Another way to proceed is to find a good solicitor who may write to them to ask what is going on. But remember, he will have to write to everyone concerned and this will take time and money. Could you not contact a representative of the family and ask what is going on. It may be that if you divide a 25% share by 16 people, they are in no hurry to proceed, as they will not receive a large sum after any sale. .
Dirk diggler 10 | 4,602
3 Jul 2017 #5

Oh ur gonna have to go to poland hire lawyers do all that... This isn't a simple case...

Is the inheritance were discussing a piece of property ?
terri 1 | 1,663
4 Jul 2017 #6
I came across a Polish website which confirms that where there is no will a 'spouse' is entitled to 25% share. There was also a stipulation that it is only within the first 6 months that anyone 'entitled' can refuse to accept their share of an inheritance, so that they are not liable for any debts (if there are any). They have to notify the court of that.

It could be that the 16 family members are waiting for the 5 year cut-off so that they will not pay tax on the property.
I'm afraid there is almost nothing that you can do, except perhaps write to someone questioning the delay.
Dirk diggler 10 | 4,602
4 Jul 2017 #7

Property taxes are peanuts in poland. The lady could even offer to pay the taxes for the other party to speed up the process.

Unfortunately in poland, money speeds up and resolves almost any bureaucratic legal process like this.
terri 1 | 1,663
4 Jul 2017 #8
I was not talking about property taxes - and I DO know how much they are as I have a property myself. What I was talking about is the 20% tax due on the resale price of a property if you have not owned it for the last 5 years.This is a substantial sum.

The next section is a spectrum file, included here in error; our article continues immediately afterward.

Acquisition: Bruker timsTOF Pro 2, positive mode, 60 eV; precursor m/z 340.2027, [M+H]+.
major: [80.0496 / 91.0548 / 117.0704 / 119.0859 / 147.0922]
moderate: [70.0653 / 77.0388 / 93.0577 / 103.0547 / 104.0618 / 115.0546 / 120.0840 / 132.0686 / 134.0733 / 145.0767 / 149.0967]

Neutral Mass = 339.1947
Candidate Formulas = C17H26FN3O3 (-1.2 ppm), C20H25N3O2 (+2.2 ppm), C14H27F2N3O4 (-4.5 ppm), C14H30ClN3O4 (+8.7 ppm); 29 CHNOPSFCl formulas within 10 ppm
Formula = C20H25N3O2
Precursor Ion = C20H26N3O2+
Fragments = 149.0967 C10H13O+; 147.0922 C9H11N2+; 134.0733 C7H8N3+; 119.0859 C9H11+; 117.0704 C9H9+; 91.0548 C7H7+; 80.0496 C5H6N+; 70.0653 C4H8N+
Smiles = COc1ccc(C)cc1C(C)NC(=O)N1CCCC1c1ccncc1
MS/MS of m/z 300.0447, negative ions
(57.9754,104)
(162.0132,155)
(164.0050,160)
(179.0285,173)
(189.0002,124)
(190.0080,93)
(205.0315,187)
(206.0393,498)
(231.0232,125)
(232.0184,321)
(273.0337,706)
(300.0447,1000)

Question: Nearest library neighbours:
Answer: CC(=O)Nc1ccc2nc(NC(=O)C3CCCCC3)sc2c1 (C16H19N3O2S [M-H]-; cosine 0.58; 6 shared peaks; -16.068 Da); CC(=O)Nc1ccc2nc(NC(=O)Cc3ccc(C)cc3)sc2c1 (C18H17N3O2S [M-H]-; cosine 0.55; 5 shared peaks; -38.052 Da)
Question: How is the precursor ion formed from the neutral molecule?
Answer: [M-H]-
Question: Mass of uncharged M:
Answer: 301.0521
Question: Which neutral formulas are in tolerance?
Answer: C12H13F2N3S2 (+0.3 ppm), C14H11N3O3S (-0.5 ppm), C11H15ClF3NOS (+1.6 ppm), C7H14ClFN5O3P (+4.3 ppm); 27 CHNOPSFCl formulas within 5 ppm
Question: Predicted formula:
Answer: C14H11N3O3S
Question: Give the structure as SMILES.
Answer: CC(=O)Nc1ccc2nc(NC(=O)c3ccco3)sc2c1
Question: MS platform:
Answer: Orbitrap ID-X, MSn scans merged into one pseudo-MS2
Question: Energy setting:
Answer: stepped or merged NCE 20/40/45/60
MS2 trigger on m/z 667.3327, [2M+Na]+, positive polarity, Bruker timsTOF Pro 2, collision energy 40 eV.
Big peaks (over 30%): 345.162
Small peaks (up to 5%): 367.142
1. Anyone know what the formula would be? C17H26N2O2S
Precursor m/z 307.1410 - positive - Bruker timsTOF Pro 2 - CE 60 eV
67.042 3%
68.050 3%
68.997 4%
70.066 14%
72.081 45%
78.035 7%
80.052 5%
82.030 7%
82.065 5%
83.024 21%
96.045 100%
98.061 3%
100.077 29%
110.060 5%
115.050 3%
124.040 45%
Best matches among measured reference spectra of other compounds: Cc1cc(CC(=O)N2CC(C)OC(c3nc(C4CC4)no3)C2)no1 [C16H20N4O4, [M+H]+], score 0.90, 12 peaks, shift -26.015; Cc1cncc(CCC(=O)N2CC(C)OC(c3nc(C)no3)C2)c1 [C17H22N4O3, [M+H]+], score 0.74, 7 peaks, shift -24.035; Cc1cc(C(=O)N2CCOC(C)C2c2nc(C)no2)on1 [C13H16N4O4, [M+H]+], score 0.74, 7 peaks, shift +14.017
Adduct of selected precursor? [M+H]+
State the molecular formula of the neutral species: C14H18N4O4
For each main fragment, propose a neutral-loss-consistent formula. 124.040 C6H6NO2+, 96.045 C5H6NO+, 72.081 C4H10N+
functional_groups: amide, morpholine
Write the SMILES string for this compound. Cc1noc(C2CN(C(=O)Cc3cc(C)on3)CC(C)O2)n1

Dirk diggler 10 | 4,602
4 Jul 2017 #9
Ah my apologies I didn't know there would be such a tax. I have property too in poland and all I've ever paid is the low property taxes. I guess in the op case itd be different if she's inherited it but hasn't been on the paperwork formally.
OP klobaka21 1 | 4
4 Jul 2017 #10
Thank you for your help - I have been in touch with a representative of the family and they aren't very clear as to what is causing the delay. I dont plan to dispute the court's ruling as it is fair but, as you can understand, I have an interest in the inheritance and their delay is causing me frustration. I am also spending money on maintaining the property. A solicitor would also cost a lot. We are talking about inheriting a property and also savings....
delphiandomine 88 | 18,177
4 Jul 2017 #11
We are talking about inheriting a property and also savings....

Basically, in this case, it's up to the court to use common sense. You need a lawyer to push them in that direction, but the money for the maintenance of the property will come out of the settlement before it's distributed by the court.